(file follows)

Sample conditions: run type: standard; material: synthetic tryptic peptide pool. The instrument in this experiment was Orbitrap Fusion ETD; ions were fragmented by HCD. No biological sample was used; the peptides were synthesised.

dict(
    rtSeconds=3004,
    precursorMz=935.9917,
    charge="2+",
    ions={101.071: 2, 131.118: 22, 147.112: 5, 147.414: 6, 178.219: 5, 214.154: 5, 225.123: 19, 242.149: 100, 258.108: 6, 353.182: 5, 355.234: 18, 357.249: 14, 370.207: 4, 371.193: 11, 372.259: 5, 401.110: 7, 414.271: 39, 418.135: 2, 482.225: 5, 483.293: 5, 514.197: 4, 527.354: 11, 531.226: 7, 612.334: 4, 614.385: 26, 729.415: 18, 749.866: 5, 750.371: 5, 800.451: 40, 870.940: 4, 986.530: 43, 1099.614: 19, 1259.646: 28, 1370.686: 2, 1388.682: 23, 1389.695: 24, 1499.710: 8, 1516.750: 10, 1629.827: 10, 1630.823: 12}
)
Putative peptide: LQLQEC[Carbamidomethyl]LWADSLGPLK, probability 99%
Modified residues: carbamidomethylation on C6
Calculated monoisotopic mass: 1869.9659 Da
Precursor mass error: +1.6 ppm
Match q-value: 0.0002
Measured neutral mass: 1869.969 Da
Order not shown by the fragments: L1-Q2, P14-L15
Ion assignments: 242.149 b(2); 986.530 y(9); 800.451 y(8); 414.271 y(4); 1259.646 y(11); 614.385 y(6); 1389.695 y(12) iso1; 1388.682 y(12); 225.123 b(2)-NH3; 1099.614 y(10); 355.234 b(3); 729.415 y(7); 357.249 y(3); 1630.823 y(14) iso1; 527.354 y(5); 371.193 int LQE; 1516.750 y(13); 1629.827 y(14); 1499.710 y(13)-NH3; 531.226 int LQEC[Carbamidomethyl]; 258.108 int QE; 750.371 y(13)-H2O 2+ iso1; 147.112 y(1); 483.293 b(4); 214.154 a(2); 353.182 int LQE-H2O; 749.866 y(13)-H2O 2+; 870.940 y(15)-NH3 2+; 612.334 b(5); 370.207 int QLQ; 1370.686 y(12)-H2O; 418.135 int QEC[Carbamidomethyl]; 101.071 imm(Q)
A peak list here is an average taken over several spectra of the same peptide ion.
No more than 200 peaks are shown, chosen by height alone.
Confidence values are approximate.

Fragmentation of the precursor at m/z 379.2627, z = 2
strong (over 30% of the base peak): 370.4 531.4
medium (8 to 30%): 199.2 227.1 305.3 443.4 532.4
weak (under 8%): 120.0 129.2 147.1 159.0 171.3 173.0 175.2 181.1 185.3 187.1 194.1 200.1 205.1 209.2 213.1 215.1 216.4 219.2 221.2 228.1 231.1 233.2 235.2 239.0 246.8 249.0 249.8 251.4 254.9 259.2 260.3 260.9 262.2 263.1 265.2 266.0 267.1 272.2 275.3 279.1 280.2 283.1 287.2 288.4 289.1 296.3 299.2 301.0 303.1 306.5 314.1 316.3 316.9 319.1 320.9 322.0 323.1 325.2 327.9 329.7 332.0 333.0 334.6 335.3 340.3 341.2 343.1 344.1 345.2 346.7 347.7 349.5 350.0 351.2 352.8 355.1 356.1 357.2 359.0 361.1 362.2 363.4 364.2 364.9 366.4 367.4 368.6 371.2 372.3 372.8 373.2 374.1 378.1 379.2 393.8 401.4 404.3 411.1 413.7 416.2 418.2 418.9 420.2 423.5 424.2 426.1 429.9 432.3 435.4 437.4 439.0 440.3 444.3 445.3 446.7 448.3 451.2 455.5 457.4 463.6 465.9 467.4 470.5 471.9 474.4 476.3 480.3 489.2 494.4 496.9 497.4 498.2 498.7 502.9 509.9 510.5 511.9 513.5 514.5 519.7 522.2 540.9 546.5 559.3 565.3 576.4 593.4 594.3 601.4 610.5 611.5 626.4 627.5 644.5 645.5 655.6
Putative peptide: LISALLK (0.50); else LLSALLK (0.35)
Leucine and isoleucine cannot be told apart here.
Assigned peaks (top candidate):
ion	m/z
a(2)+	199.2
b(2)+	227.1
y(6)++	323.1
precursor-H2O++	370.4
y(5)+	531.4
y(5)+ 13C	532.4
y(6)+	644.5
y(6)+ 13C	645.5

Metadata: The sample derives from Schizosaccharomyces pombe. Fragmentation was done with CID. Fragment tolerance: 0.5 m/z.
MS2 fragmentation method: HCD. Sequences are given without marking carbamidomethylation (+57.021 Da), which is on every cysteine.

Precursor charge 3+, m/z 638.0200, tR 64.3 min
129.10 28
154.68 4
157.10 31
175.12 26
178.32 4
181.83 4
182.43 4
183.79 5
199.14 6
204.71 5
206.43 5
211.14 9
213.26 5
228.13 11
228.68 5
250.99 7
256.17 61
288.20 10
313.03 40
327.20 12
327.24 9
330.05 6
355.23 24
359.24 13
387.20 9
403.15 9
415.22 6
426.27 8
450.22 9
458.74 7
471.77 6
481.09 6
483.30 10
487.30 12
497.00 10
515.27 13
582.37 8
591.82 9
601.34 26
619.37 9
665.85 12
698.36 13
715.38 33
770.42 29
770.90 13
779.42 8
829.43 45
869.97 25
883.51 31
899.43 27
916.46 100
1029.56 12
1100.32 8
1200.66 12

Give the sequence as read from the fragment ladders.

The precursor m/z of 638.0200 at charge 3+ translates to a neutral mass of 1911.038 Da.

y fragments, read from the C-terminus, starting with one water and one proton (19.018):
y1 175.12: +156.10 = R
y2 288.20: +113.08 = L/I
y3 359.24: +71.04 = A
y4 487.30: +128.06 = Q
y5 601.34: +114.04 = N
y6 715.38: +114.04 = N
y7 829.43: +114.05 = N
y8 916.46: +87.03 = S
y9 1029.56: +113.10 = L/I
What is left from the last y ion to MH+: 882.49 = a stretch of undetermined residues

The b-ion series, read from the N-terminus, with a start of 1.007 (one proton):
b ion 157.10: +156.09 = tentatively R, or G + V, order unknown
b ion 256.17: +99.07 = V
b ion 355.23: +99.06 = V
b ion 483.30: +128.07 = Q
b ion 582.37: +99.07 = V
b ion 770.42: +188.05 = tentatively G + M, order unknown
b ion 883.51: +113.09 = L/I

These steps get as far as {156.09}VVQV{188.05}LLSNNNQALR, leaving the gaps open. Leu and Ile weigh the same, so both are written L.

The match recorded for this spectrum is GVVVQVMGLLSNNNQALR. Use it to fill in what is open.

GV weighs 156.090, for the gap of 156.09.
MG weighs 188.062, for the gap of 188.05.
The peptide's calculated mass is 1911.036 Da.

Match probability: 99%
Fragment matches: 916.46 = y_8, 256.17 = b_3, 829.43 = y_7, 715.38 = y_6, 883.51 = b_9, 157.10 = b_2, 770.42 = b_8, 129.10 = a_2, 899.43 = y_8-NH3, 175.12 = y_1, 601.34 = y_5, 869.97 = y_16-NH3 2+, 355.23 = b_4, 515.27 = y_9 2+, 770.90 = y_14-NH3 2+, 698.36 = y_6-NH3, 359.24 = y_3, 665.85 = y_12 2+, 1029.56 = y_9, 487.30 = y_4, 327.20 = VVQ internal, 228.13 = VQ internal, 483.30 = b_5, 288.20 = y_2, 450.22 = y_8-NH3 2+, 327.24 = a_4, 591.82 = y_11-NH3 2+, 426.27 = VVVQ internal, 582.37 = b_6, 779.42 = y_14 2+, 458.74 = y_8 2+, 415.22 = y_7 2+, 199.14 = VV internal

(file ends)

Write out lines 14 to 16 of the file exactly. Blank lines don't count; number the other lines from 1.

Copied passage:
Order not shown by the fragments: L1-Q2, P14-L15
Ion assignments: 242.149 b(2); 986.530 y(9); 800.451 y(8); 414.271 y(4); 1259.646 y(11); 614.385 y(6); 1389.695 y(12) iso1; 1388.682 y(12); 225.123 b(2)-NH3; 1099.614 y(10); 355.234 b(3); 729.415 y(7); 357.249 y(3); 1630.823 y(14) iso1; 527.354 y(5); 371.193 int LQE; 1516.750 y(13); 1629.827 y(14); 1499.710 y(13)-NH3; 531.226 int LQEC[Carbamidomethyl]; 258.108 int QE; 750.371 y(13)-H2O 2+ iso1; 147.112 y(1); 483.293 b(4); 214.154 a(2); 353.182 int LQE-H2O; 749.866 y(13)-H2O 2+; 870.940 y(15)-NH3 2+; 612.334 b(5); 370.207 int QLQ; 1370.686 y(12)-H2O; 418.135 int QEC[Carbamidomethyl]; 101.071 imm(Q)
A peak list here is an average taken over several spectra of the same peptide ion.